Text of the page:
New Chemical Chip Controls the Body's Muscles
By controlling the delivery of the signaling substance acetylcholine to individual cells, a new chemical chip can regulate muscle function which may have stopped working for some reason.
What's the Latest Development?
Researchers at Linköping University, in Sweden, have created a chemical chip that can control and regulate the signalling paths of cells in the human body. The University's department of Organic Electronics have combined transistors which work to transport positive and negative ions, as well as biomolecules, into complementary circuits which are similar to traditional silicon-based electronics. By controlling the delivery of the signaling substance acetylcholine to individual cells, the technology creates "the basis for an entirely new circuit technology based on ions and molecules instead of electrons and holes."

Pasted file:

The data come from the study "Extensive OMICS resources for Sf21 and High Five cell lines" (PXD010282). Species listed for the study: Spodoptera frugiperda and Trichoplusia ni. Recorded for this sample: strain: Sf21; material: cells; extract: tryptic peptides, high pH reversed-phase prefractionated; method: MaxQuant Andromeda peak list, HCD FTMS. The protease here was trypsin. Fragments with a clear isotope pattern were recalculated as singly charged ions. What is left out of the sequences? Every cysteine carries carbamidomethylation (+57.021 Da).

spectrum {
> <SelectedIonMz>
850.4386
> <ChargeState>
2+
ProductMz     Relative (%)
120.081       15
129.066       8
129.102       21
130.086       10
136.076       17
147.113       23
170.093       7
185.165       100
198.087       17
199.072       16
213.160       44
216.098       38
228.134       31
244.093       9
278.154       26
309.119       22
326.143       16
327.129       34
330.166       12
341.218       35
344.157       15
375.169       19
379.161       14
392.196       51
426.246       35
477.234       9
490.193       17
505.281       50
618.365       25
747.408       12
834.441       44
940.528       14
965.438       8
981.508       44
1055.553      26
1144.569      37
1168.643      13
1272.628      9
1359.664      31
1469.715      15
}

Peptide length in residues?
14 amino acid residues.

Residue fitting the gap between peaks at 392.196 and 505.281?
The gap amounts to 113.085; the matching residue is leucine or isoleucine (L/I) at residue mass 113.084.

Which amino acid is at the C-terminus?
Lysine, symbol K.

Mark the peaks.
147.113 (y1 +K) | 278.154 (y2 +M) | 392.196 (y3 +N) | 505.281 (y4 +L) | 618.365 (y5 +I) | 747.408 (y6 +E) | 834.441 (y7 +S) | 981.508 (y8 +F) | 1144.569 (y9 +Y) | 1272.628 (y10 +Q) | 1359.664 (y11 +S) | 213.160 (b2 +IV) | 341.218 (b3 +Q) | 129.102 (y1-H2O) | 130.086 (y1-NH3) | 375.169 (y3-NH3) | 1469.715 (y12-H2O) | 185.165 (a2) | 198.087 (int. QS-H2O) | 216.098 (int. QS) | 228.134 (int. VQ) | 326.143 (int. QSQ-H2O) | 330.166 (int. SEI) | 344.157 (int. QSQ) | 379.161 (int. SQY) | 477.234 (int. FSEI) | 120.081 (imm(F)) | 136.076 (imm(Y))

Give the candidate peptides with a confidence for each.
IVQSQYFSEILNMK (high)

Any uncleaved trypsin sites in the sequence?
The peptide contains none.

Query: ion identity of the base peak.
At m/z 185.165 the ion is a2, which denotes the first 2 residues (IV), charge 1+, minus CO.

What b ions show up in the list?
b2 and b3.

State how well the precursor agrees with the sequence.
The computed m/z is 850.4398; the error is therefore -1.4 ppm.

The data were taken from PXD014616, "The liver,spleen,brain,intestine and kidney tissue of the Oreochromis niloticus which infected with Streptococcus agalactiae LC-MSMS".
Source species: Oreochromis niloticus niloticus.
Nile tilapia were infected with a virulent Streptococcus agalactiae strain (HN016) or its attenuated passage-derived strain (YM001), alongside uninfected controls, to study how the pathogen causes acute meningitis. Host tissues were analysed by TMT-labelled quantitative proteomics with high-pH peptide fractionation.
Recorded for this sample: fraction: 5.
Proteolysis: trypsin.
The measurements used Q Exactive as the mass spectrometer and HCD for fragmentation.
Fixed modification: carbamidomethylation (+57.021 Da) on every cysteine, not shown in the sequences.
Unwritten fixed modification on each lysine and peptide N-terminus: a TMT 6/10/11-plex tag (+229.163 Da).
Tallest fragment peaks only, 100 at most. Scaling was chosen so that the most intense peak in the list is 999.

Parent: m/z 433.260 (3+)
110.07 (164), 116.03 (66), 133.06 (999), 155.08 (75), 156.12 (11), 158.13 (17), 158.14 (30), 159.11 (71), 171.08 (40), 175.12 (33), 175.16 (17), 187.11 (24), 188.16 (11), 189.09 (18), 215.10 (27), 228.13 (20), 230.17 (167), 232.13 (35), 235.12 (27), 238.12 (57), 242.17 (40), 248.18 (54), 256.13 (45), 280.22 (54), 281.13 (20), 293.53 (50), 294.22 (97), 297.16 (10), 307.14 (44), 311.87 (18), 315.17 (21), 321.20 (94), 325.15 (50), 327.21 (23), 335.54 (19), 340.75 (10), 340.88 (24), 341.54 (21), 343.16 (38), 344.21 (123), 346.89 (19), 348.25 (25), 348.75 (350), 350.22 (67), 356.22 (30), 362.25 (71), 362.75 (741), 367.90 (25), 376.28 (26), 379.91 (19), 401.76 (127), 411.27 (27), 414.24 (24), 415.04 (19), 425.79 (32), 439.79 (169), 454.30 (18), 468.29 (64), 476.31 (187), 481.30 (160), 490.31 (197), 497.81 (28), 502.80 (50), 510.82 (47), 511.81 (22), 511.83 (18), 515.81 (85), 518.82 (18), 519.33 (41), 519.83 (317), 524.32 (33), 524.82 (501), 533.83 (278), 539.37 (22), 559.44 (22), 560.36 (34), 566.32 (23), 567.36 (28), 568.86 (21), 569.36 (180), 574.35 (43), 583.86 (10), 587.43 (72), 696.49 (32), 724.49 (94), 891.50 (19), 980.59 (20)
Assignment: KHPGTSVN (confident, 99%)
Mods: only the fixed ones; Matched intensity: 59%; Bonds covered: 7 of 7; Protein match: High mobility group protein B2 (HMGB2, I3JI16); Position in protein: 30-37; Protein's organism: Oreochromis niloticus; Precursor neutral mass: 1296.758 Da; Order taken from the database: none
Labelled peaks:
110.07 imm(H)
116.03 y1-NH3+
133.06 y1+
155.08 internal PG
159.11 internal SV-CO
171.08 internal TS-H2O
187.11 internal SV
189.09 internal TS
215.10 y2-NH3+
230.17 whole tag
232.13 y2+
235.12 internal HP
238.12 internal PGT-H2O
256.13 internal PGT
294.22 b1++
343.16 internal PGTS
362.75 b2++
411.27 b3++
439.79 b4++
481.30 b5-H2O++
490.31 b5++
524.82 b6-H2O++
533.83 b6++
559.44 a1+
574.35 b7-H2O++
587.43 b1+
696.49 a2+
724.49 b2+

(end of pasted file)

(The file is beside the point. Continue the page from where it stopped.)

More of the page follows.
What's the Big Idea?
The advantage of creating chemical-based circuits is that the charge carrier can perform various functions along the way. Magnus Berggren, Professor of Organic Electronics and leader of the research group, said: "We can, for example, send out signals to muscle synapses where the signaling system may not work for some reason. We know our chip works with common signaling substances, for example, acetylcholine." Working with the university's experts in information coding, the group will now try to create chips that contain logic gates.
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